I distinctly remember from a class at some point a disparaging remark by a Latin poet about other less accomplished poets who churned out "a million hexameters a year", obviously implying terrible quality. Unfortunately, I only remember the general sentiment, but none of the Latin words or an exact translation.

I thought the quote I'm looking for was in either an epigram or a satire, but I already searched for such a passage years ago and never found it. I wanted to use the argument that writing technically correct hexameters wasn't the hardest thing in the world, and that the elite naturally preferred quality over quantity.

Does this ring a bell with anyone?

  • Oh, I feel like I know this passage also...but can't quite place it! This is going to irritate me now...
    – Draconis
    Apr 28, 2017 at 15:02
  • I know the feeling very well, I looked for it for hours when I needed it, because it could really have strengthened and diversified the argument I was trying to make. 7 years later, and still no dice :)
    – blagae
    May 2, 2017 at 20:46
  • @Draconis: was Penelope's answer also the one you were looking for ?
    – blagae
    Jun 20, 2017 at 10:21
  • I believe so! Upvoted.
    – Draconis
    Jun 20, 2017 at 15:56

2 Answers 2


Could it be Catullus 95? I quote the whole thing because it is a sustained attack on prolix poetry (unlike his own small, polished nuggets of verse) but it might be line 3 that you're thinking of. The text has gaps but most translators supply "year" after uno and assume quingenta lines.

Zmyrna mei Cinnae, nonam post denique messem
quam coeptast nonamque edita post hiemem,
milia cum interea quingenta Hortensius uno < … >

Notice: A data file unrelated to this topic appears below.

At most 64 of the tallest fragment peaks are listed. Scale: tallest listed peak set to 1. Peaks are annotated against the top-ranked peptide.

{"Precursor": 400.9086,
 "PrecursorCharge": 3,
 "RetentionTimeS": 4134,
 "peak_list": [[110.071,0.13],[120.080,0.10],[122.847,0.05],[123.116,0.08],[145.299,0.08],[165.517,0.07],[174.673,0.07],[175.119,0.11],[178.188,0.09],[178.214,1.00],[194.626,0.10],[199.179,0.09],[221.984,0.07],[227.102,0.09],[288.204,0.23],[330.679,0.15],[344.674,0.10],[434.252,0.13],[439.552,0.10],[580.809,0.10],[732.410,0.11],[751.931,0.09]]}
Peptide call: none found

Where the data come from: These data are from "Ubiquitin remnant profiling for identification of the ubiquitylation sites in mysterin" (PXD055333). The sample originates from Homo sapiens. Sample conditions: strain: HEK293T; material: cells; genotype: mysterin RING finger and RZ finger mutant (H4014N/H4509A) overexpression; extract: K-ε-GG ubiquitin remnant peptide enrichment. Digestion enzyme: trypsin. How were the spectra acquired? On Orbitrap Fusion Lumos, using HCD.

Zmyrna cavas Satrachi penitus mittetur ad undas,
Zmyrnam cana diu saecula pervoluent.
at Volusi annales Paduam morientur ad ipsam
et laxas scombris saepe dabunt tunicas.
parva mei mihi cordi monumenta ,
at populus tumido gaudeat Antimacho.

Elsewhere, Catullus calls Volusius' voluminous works cacata charta (poem 36)!


I can't answer this as fully as you would like, but Ovid gives a clear idea of his own facility for writing verse, at Tristia IV, X, 25-26:

sponte sua carmen numeros veniebat ad aptos
et quod temptabam scribere versus erat.

The whole of this passage provides a clearer insight, and is well known to enthusiasts for Ovid. It's often quoted in biographies of the poet. I'm not surprised that you can't track down the critic for whom you are looking, but my guess is someone (Juvenal, maybe?) with a jaundiced view of life was being sarcastic about another poet — who may very well have been Ovid.

I hope that this helps you to make the argument that your question refers to.

  • That passage was part of the same argument I was trying to make at the time, so I was already aware of it. Juvenalis is indeed a likely candidate, I'll see if I can reread some of his works.
    – blagae
    Apr 28, 2017 at 11:47
  • @blagae It might help your search if you remember that the Roman way of exaggerating was to use sescenti where in English we say 'millions'. Sescentiens monui ne nimium augeas.
    – Tom Cotton
    Apr 28, 2017 at 15:53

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